Health and Human Services Secretary Kathleen Sebelius is scheduled to testify Wednesday before the House Energy and Commerce Committee about the troubled launch of HealthCare.gov.
Her prepared remarks lay blame on the contractors hired to design and develop the online federal exchange, who pointed the finger last week at the Centers for Medicare and Medicaid Services, the HHS agency responsible for implementing the exchange.
Blame game aside, there are numerous unanswered questions the secretary could face Wednesday, including when Americans will know how long it will be before they can return to HealthCare.gov for a smooth sign-up.
The secretary had a rough appearance on The Daily Show earlier this month, when Jon Stewart called her out for dodging questions and regurgitating vague talking points. A recent Saturday Night Live sketch prompted Sen. John Barrasso, R-Wyo., to call her “the laughingstock of America.”
The Republican Party has called for her resignation, but the White House said she has their “full confidence.” Sebelius has been a contentious character, despite her bipartisan support when she served as governor in the red state of Kansas.
Wednesday’s hearing is expected to answer how big of a role she played in the website launch of the president’s signature legislative achievement. It could give Republicans more ammunition in the fight against her job, or it could look like today’s hearing featuring lawmakers arguing about Obamacare while special guest CMS Administrator Marilyn Tavenner looked on.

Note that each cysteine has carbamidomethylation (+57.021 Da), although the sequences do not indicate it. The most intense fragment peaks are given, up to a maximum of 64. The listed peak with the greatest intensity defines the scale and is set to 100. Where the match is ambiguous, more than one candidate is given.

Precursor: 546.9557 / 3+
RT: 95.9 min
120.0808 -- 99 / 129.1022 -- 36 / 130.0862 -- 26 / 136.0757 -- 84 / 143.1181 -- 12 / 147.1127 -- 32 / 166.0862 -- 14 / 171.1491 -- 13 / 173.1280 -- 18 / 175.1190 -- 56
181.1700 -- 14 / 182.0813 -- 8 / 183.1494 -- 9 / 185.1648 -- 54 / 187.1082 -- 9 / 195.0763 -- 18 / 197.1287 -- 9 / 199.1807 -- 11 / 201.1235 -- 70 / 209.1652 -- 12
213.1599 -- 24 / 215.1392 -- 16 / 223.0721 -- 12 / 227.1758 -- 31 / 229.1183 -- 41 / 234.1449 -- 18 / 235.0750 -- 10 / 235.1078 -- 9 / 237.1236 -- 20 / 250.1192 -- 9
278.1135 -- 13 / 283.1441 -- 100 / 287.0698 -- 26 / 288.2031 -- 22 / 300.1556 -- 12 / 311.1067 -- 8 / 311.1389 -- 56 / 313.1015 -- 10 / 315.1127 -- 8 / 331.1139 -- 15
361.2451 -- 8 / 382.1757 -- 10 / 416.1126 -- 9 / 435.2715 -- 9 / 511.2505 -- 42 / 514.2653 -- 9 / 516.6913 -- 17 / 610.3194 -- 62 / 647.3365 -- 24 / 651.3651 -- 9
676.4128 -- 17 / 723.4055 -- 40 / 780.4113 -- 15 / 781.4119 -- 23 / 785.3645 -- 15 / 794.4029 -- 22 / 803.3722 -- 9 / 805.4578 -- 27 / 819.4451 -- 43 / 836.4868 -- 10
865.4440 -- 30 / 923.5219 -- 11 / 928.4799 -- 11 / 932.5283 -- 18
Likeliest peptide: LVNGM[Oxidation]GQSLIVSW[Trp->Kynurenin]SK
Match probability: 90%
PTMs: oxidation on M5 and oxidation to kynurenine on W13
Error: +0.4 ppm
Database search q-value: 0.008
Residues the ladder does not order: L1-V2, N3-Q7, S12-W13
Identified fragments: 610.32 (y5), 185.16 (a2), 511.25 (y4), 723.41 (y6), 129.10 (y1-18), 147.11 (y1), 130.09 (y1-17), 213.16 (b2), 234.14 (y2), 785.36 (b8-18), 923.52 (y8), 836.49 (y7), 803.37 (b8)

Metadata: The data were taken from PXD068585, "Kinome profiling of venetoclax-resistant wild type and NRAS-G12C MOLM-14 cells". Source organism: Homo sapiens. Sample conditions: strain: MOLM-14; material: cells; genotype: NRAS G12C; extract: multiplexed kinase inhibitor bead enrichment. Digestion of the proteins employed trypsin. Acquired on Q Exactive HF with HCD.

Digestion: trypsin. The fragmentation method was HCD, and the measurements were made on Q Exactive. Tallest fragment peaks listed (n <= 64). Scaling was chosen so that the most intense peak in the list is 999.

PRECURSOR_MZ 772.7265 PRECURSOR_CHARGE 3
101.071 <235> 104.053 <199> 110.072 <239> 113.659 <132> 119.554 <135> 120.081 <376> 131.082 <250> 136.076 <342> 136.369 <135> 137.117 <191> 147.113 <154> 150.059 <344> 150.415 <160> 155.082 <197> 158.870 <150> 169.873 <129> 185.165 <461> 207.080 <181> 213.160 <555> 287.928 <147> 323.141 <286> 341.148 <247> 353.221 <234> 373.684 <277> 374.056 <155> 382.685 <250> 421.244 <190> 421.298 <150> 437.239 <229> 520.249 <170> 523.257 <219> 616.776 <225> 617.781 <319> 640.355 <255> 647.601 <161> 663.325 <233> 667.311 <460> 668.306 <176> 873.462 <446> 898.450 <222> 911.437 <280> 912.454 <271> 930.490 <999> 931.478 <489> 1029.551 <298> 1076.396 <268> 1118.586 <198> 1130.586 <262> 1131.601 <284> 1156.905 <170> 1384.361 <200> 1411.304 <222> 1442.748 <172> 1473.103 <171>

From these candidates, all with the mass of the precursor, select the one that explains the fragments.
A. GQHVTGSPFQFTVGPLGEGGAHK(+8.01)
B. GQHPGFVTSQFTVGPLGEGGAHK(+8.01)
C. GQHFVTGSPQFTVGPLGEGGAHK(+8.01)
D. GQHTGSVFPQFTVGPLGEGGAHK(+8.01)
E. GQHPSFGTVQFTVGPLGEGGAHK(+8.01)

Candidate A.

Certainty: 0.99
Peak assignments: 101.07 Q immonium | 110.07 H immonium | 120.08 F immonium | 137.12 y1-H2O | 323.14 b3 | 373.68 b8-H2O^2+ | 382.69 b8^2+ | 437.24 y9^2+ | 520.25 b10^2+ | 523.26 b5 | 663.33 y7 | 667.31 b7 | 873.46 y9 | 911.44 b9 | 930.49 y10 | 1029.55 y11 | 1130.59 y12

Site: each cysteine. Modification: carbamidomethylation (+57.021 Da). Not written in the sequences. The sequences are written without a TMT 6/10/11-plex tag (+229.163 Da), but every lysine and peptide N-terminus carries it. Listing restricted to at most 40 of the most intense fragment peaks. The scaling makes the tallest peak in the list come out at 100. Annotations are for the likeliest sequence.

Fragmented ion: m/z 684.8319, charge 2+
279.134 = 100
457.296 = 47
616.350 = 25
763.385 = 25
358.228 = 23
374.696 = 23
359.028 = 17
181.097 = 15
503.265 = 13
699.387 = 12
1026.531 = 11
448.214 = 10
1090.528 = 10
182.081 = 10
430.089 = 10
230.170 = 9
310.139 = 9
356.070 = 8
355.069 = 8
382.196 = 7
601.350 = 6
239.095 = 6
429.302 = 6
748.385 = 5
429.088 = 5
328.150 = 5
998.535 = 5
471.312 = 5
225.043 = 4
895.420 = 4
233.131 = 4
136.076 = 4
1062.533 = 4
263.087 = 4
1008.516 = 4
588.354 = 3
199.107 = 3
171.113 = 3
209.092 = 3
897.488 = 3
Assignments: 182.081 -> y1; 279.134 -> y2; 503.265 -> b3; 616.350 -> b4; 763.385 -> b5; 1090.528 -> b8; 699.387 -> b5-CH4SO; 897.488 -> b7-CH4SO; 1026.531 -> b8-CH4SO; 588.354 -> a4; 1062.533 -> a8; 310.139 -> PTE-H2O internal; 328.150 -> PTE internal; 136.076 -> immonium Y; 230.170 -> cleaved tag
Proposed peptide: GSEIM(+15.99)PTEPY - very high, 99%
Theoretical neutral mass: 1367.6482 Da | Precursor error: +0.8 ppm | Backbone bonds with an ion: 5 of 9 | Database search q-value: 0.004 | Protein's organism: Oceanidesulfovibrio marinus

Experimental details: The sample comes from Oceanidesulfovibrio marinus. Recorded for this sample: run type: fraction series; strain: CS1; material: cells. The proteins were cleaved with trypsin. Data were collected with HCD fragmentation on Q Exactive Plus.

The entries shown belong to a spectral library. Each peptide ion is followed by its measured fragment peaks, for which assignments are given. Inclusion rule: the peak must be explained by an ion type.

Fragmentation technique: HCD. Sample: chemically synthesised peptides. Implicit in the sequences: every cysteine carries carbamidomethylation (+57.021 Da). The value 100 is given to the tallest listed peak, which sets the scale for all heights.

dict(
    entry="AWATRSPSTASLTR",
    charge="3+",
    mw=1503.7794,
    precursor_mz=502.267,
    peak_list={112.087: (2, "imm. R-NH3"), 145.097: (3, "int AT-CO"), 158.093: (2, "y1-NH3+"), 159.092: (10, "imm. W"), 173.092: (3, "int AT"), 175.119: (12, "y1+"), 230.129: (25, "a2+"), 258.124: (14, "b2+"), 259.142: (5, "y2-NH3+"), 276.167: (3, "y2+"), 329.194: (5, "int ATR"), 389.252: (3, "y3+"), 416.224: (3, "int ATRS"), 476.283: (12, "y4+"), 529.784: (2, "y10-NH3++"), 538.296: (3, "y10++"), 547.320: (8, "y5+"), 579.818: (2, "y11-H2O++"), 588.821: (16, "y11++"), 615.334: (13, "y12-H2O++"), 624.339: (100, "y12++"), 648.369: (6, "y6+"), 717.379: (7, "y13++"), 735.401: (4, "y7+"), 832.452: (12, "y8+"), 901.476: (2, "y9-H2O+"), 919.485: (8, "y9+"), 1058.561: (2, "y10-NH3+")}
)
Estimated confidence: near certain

CORRECTION: An earlier version of this story gave the incorrect state where Sebelius had served as governor. She was governor of Kansas.
What We're Following See More »
"Senate Democrats on Thursday failed in their first attempt to save the state and local tax deduction, which helps many residents of California and other high-cost states reduce their federal income tax bills. The Republican-controlled Senate voted 52-47 to reject an amendment that would have prevented the Senate from considering any bill that repeals or limits the deduction as part of a planned tax overhaul."
"President Donald Trump's former campaign manager Corey Lewandowski appeared on Capitol Hill for a closed-door interview with the Senate intelligence committee Wednesday, according to a source familiar with the matter. Lewandowski is the latest senior official in Trump's orbit who has met with the committee as part of its investigation into Russian election meddling and possible collusion with the Trump campaign."
"A growing number of key Republicans are sending this message to the leaders of the congressional committees investigating potential Trump campaign collusion with the Russians: Wrap it up soon. In the House and Senate, several Republicans who sit on key committees are starting to grumble that the investigations have spanned the better part of the past nine months, contending that the Democratic push to extend the investigation well into next year could amount to a fishing expedition."
After initially promising it in August, "President Trump said Monday that he will declare a national emergency next week to address the opioid epidemic." When asked, he also "declined to express confidence in Rep. Tom Marino (R-Pa.), his nominee for drug czar, in the wake of revelations that the lawmaker helped steer legislation making it harder to act against giant drug companies."